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Various soil parameters have been mapped by using radiometrics as a proxy, some of these are based on validated statistical models that correlate the concentrations of the radionuclides to the parameter of interest. In these validated models, the principle why these data are correlated is understood. Depending on the mechanism, the models can be used on a regional scale, or should be determined for every site. Examples are parameters as median grainsize (for sediments) and clay content.The model for mapping clay, for example, depends on geology. This model can be used for the Netherlands as a whole (which is one geological region), but models for clay that are found to be valid for dutch soils are not necessarily valid for soils in Spain. The actual translation between radionuclides and soil properties therefore needs to be re-established again for each new, geologically different region. Others are based on pure statistical models try to correlate the concentrations of the radionuclides to the parameter of interest. These models are not based on a real understanding of the principle why the radionuclides are correlated to the parameter of interest, but just use a statistical correlation. This might work well for a specific site, but there is no guarantee that this approach works for all situations. These statistical models have to be proven each site that was not part of the dataset used for the statistical analysis. Examples are nutrients of soils and pollution of soil.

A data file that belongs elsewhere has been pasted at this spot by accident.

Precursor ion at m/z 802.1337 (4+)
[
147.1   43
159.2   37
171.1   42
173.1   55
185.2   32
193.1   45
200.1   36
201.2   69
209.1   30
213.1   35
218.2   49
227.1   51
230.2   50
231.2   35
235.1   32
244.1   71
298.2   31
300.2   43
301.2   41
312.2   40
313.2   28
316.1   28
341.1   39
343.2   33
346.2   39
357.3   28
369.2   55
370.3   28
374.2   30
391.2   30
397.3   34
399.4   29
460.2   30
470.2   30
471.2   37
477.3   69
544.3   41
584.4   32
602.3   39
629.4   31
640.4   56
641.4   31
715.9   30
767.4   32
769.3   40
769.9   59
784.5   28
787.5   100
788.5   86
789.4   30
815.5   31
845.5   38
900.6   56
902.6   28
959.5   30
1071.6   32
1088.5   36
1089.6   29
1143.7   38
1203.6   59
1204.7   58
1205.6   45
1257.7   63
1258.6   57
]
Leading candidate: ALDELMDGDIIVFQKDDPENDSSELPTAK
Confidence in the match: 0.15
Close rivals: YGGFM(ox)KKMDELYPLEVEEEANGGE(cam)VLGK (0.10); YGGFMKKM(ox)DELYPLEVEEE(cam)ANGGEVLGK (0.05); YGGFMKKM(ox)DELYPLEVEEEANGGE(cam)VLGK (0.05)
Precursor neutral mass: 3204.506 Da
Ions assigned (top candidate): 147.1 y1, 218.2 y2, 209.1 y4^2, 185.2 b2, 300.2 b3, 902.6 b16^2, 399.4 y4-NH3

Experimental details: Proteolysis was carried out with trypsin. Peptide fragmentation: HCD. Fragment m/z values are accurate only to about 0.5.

SoilOptix used a gamma-ray spectrometer for mapping soil properties for precision farming.

An overview of Soil parameters measured by geophysical site investigation gives an indication of parameters that have been mapped.